The critical nature of habits

The critical nature of habits

I’ve always known that creating healthy, sustainable habits was of the utmost importance. It’s work I’ve been doing on myself for over twenty years, and it’s the process I most engage in with my coaching clients who are often looking to start something new, get unstuck, or see greater results in their lives. Most people think too often of the “big stuff” in their lives and forget that it’s the repetitive day to day patterns of thought, word and action that are slowly ingrained in our very neuro pathways and literally become who we are. 

The wonderful thing about understanding this is how science now shows us that in the same way unhealthy patterns can impact and change us, healthy ones can as well. They may even be able to rewire which parts of our DNA get expressed. This is great news for the world of trauma because it proves that the patterns of protection which follow a great trauma do not have to be permanent and the negative health outcomes from traumatic stress can be reversed.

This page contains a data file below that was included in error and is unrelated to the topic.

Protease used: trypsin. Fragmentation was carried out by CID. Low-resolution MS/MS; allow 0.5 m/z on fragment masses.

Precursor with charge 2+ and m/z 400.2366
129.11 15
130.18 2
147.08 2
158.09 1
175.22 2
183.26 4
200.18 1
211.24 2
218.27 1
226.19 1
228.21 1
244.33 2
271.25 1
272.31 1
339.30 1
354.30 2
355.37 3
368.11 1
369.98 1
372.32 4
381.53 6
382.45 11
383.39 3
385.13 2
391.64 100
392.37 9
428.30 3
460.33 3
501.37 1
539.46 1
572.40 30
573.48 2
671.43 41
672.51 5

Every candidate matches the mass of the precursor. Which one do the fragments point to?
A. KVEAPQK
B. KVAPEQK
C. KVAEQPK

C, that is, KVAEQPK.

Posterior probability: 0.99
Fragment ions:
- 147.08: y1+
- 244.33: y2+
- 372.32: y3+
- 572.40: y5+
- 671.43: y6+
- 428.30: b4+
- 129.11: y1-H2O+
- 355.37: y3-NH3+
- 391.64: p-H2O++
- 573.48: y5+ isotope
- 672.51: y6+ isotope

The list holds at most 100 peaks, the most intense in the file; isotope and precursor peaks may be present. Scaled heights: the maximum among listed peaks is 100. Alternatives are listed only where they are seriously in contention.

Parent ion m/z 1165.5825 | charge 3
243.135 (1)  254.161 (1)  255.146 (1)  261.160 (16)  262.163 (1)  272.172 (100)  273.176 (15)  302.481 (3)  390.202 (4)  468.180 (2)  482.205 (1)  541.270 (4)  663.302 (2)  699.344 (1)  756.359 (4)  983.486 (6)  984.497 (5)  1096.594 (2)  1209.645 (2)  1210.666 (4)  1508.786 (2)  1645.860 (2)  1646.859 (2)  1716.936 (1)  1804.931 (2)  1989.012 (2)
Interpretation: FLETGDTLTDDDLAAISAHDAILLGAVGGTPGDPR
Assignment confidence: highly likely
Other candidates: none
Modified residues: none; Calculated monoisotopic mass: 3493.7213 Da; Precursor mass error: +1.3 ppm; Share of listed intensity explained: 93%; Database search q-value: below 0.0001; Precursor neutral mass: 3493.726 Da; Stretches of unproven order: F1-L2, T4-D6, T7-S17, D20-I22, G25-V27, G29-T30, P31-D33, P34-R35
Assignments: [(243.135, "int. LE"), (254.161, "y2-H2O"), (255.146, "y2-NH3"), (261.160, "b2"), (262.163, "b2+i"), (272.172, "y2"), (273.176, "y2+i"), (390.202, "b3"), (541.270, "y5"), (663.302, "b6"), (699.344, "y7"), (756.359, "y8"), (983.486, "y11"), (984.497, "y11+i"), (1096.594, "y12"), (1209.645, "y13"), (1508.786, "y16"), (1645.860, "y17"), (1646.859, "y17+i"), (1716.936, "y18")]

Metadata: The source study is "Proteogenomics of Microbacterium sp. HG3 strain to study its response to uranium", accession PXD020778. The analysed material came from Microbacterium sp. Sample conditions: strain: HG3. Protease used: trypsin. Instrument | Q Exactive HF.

It’s all about the slow and steady.

Small, sustainable healthy habits really are the most impactful and doable and that’s what we find with yoga and especially trauma sensitive yoga.

Yoga isn’t always getting on a mat for 60 or 90 minutes. It can be the break in the day when we take a breath, slow down or re-route a negative thinking pattern and begin again. 

Taking that time to reset throughout the day ultimately changes us and eventually becomes second nature. It’s all about creating new loops!

This is the essence of what we discuss in the fourth episode of the Beyond Trauma podcast, Stress, Yoga & Epigenetics with Alexandra Seidenstein. You can listen to the full episode on iTunes or Spotify or wherever you get your podcasts. Don’t forget to subscribe, rate and review!